What can we do about the HST?

Should Canadians have the ability to nullify bad legislation, and propose new legislation the government of the day refuses to introduce?
After witnessing the recent—and successful—anti-HST initiative in British Columbia, I’m beginning to think so.
For those of you who don’t know much about the subject, here is a quick primer on what are widely known as “Legislative Initiative” campaigns.
In short, Legislative Initiatives are legally-recognized campaigns undertaken by the general public to propose new legislation, or defeat existing legislation. Legislation often is proposed when the public feels that political ideology or indifference by the governing party prevents it from being brought forward in the normal manner.
Campaigns often are undertaken to nullify legislation when a majority of voters find it necessary. Legislative Initiatives fall into the category of “direct democracy,” and can override the bad decisions or indifference of elected officials in our “representative democratic” system.
I believe that B.C. is the only constitutional jurisdiction in Canada that has such a process, but citizens in many U.S. states also are able to exercise this power.
If we’re going to look at allowing Legislative Initiatives in Canada or Ontario, then we should look to B.C. for how it may work.
Any Legislative Initiative campaign in B.C. happens in four phases. An application must be submitted, followed by a petition, then a campaign period where mail-in ballots are issued and returned. And finally, if the campaign is successful, then the initiative must face a vote by members of the legislature.
In B.C., the draft initiative—which is basically a bill or law—first must be approved by the Chief Electoral Officer, who ensures it is in compliance with other laws and, most importantly, our constitution.
The proponent, or sponsor, of the Initiative then has 90 days to collect the signatures of at least 10 percent of the registered voters in each and every electoral district.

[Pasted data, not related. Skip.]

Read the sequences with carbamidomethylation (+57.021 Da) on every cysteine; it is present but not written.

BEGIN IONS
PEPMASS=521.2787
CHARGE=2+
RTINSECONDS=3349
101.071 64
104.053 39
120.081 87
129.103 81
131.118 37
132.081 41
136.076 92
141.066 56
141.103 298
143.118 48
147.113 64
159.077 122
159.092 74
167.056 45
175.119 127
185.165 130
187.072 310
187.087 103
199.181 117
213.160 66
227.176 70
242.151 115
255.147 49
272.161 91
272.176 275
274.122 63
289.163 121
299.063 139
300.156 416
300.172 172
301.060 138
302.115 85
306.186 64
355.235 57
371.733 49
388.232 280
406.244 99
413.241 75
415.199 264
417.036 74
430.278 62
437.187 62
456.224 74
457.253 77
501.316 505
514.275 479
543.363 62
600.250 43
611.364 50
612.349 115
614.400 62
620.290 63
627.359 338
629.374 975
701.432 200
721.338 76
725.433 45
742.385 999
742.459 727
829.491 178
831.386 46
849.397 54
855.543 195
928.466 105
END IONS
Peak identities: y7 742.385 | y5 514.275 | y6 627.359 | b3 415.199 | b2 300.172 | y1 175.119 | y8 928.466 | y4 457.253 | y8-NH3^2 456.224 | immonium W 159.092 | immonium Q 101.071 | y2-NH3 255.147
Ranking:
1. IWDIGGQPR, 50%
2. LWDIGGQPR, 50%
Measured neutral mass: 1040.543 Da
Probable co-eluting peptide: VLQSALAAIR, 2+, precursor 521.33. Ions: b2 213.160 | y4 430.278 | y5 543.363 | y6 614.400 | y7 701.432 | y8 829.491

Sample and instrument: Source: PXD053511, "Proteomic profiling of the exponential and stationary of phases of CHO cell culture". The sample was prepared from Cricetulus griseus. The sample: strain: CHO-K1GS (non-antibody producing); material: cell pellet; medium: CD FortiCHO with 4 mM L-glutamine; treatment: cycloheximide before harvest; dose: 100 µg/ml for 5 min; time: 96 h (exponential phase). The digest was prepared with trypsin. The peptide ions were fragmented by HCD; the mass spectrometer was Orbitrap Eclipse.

If enough petition signatures are gathered and approved, then the initiative enters a campaign period where it must obtain the support of more than 50 percent of the registered voters in the province, and more than 50 percent of the registered voters in at least two-thirds of the electoral districts.
If the Initiative obtains this level of support in the ballot process, then the Chief Electoral Officer must request that the government introduce a bill in the legislature based on the initiative “at the earliest practicable opportunity.”
As you can see, the bar is set pretty high for the Initiative process, which is good because it ensures the process won’t be abused and is unlikely to pit region against region.
So Legislative Initiative campaigns may (or may not) sound like a good idea, but do they actually work as intended? The short answer is “yes.”
Since 1995, when the Recall and Initiative Act was first passed by the New Democrat government of the day, only seven Legislative Initiative applications have been approved on topics ranging from electoral reform to balancing the provincial budget.
And only one has obtained the required number of signatures to pass by ballot—the anti-HST initiative that began in 2010 and which was passed by more than 50 percent of all voters, and more than 50 percent voters in two-thirds of the ridings just this past summer.
Because of the success of this campaign, the HST will be revoked in B.C. this year.
The only successful Legislative Initiative in the history of B.C. can provide an important lesson for us in other jurisdictions.
Once they obtain a majority with the support of as little as 38 percent of voters, governments often feel entitled to do whatever they like whenever they like as if they were exercising some divine power.
The Ontario Liberals under the leadership of Dalton McGuinty, for instance, struck a deal with the federal Conservatives under the leadership of Stephen Harper to introduce the Harmonized Sales Tax—and did so without any public debate and without consulting the small businesses and families that are footing the bill.
The citizens of B.C. were able to right this wrong through the Legislative Initiative process, but what can we do here?
It would be nice to have the opportunity to recall the offensive HST legislation that was passed under dubious circumstances by Liberals in Toronto and Conservatives in Ottawa. But right now, our only choice is to vote them out of office.
After looking at British Columbia’s HST experience, I think we can do better here.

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